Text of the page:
Nonprofit celebrates 15 years of making masterpieces out of troubled lives


Toryelle Hilton, K'Trell Hines, David Bing and Taurian Anderson perform at the gala fundraiser for Life Piece to Masterpieces at the Willard InterContinental Hotel. (Evy Mages/For Capital Business)

Nonprofit celebrates 15 years of making masterpieces out of troubled lives

The dramatic abstract image seemingly popped off the canvas: A splash of blue paint, representing a body of water, cascading from the chest of a young boy in silhouette.

“The River Flows Through Me” was one of the many art works by young men from Southeast Washington on display at a gala to celebrate the 15-year anniversary of the nonprofit Life Pieces to Masterpieces.

In an attempt to curb soaring high school dropout rates, substance abuse and other challenges in Ward 7, the organization encourages young African American males to express themselves through art.

Herbert Banjamin Jr., proud father of a program graduate, applauds. (Evy Mages/For Capital Business)

Nearly 200 businesspeople, donors and supporters gathered at the gala at the Willard InterContinental Hotel in Northwest D.C.

After chatting over a buffet of salmon and pasta and listening to live music, guests watched a dozen boys perform an original hip hop song that honored Life Pieces to Masterpieces and its founders.

Actor Wendell Pierce of The Wire, hosted a program that awarded three longtime donors of Life Pieces: WRC anchor Jim Vance; William C. Pitts, the nonprofit’s director of operations and programs; and Hogan Lovells partner Howard J. Rosenstock.

The White House surprised guests when Joshua DuBois, head of the Office of Faith Based and Neighborhood Partnerships, extended greetings.

President Obama and first lady Michelle Obama have contributed to the organization.

Through donations and a Life Pieces art auction, the nonprofit raised $50,000 that will support general operating costs.

As many nonprofits are scaling back on costly major events, Life Pieces’ management said they believed the event — its first gala — was an important launching pad for future partnerships.

Thelma Jones at the gala and fundraiser for Life Pieces to Masterpieces. (Evy Mages/For Capital Business)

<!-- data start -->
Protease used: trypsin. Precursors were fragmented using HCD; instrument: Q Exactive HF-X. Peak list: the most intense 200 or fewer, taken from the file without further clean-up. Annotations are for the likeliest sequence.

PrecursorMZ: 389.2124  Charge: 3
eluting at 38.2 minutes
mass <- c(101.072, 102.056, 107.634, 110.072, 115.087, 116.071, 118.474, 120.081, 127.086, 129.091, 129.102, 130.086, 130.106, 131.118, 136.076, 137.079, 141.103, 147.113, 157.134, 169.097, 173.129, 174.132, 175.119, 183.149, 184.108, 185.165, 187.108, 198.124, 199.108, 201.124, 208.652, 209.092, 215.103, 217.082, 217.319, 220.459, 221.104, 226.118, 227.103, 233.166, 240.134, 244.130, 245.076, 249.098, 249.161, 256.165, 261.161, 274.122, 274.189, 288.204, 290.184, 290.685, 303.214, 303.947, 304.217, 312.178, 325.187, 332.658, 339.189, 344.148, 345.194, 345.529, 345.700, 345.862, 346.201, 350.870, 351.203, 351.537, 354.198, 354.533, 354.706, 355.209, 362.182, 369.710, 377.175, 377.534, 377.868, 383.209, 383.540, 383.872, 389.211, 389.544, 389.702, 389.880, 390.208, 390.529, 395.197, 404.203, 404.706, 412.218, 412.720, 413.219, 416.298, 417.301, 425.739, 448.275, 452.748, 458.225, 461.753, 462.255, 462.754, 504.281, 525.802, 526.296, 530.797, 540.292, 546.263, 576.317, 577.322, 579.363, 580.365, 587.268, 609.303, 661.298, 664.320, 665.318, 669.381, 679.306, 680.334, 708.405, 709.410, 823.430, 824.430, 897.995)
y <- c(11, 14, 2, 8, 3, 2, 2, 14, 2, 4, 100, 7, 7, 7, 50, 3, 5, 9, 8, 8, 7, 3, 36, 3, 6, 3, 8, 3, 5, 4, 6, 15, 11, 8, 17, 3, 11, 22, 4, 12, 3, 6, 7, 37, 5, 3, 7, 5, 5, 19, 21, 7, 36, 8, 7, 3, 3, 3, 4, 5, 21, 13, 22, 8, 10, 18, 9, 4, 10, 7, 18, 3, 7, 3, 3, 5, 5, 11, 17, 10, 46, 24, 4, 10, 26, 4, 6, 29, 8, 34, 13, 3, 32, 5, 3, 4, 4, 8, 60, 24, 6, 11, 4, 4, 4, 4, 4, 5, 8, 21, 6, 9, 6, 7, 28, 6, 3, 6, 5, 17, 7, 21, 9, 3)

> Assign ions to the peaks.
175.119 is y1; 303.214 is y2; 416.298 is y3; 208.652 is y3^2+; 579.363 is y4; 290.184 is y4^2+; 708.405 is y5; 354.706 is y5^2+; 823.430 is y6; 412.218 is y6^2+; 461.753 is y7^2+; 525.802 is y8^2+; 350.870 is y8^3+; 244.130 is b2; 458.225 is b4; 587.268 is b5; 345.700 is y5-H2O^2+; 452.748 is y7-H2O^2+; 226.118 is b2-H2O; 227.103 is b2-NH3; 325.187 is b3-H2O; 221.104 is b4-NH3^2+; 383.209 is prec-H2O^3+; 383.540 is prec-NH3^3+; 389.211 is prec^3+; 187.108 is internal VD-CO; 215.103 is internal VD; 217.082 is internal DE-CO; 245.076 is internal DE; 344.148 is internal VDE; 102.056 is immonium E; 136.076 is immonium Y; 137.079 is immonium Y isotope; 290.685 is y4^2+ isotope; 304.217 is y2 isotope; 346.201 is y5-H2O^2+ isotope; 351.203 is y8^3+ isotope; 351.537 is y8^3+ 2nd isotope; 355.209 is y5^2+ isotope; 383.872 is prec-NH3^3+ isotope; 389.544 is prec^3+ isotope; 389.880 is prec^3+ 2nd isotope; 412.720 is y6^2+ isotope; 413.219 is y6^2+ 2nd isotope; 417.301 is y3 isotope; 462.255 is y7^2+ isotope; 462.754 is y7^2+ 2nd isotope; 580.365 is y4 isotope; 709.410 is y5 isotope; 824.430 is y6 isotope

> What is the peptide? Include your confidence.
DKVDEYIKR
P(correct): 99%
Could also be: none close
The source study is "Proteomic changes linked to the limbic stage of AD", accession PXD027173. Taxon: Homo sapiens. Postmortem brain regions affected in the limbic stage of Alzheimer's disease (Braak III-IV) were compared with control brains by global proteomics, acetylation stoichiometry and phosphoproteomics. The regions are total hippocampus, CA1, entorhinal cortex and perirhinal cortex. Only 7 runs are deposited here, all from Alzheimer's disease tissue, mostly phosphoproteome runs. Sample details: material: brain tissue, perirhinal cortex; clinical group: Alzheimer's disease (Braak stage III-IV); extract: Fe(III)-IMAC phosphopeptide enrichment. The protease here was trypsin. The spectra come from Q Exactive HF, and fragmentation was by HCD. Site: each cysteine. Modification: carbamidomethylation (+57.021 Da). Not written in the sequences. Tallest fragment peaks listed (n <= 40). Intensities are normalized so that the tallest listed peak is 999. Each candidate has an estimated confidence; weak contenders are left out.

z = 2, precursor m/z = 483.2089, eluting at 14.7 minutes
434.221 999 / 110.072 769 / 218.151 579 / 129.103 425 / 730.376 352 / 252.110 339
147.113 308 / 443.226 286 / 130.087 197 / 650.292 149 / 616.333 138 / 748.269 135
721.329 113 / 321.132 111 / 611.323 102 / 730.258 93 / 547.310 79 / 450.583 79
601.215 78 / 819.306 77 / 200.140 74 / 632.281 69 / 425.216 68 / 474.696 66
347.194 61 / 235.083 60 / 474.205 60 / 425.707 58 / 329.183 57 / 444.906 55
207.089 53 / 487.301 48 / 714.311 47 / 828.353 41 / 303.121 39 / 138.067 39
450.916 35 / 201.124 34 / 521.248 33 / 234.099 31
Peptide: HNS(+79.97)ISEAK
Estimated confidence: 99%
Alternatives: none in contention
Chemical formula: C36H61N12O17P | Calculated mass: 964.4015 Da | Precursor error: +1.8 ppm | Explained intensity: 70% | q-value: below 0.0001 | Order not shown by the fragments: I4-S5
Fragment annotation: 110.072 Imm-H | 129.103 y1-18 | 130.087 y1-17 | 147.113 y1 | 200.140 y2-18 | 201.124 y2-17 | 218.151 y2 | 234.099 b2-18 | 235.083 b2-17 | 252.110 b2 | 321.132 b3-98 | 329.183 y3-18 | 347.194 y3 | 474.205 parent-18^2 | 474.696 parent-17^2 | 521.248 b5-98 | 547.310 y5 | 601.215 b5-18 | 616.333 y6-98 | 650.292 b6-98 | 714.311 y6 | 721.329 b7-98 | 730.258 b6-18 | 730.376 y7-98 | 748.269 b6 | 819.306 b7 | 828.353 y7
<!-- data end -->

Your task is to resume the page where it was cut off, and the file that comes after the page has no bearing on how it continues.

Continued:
“We’ve gone through so much in 15 years,” said Mary Brown, the organization’s executive director and co-founder. “And with the growth of the organization, our vision became crystal clear for us to communicate.” Part of that vision includes corporate partners hosting Life Pieces art exhibitions.

She said the organization won’t have an event of this scale for another five years.

By Vanessa Small

The dramatic abstract image seemingly popped off the canvas: A splash of blue paint, representing a body of water, cascading from the chest of a young boy in silhouette.

“The River Flows Through Me” was one of the many art works by young men from Southeast Washington on display at a gala to celebrate the 15-year anniversary of the nonprofit Life Pieces to Masterpieces.

In an attempt to curb soaring high school dropout rates, substance abuse and other challenges in Ward 7, the organization encourages young African American males to express themselves through art.

Nearly 200 businesspeople, donors and supporters gathered at the gala at the Willard InterContinental Hotel in Northwest D.C.

After chatting over a buffet of salmon and pasta and listening to live music, guests watched a dozen boys perform an original hip hop song that honored Life Pieces to Masterpieces and its founders.

Actor Wendell Pierce of The Wire, hosted a program that awarded three longtime donors of Life Pieces: WRC anchor Jim Vance; William C. Pitts, the nonprofit’s director of operations and programs; and Hogan Lovells partner Howard J. Rosenstock.

The White House surprised guests when Joshua DuBois, head of the Office of Faith Based and Neighborhood Partnerships, extended greetings.

President Obama and first lady Michelle Obama have contributed to the organization.

Through donations and a Life Pieces art auction, the nonprofit raised $50,000 that will support general operating costs.

As many nonprofits are scaling back on costly major events, Life Pieces’ management said they believed the event — its first gala — was an important launching pad for future partnerships.

“We’ve gone through so much in 15 years,” said Mary Brown, the organization’s executive director and co-founder. “And with the growth of the organization, our vision became crystal clear for us to communicate.” Part of that vision includes corporate partners hosting Life Pieces art exhibitions.

She said the organization won’t have an event of this scale for another five years.

Vanessa Small covers philanthropy and nonprofits for Capital Business. She also spotlights newly appointed executives in the New at the Top column, which chronicles their journeys to the top. Small was raised in Orange County, Ca. and graduated from Howard University.

business

capitalbusiness

Success! Check your inbox for details. You might also like:

Please enter a valid email address

See all newsletters

Comments
Show Comments
Most Read Business

business

capitalbusiness

Success! Check your inbox for details.

See all newsletters

To keep reading, please enter your email address.

You’ll also receive from The Washington Post:
  • A free 6-week digital subscription
  • Our daily newsletter in your inbox

Please enter a valid email address

I have read and agree to the Terms of Service and Privacy Policy.

Please indicate agreement.

Thank you.

Check your inbox. We’ve sent an email explaining how to set up an account and activate your free digital subscription.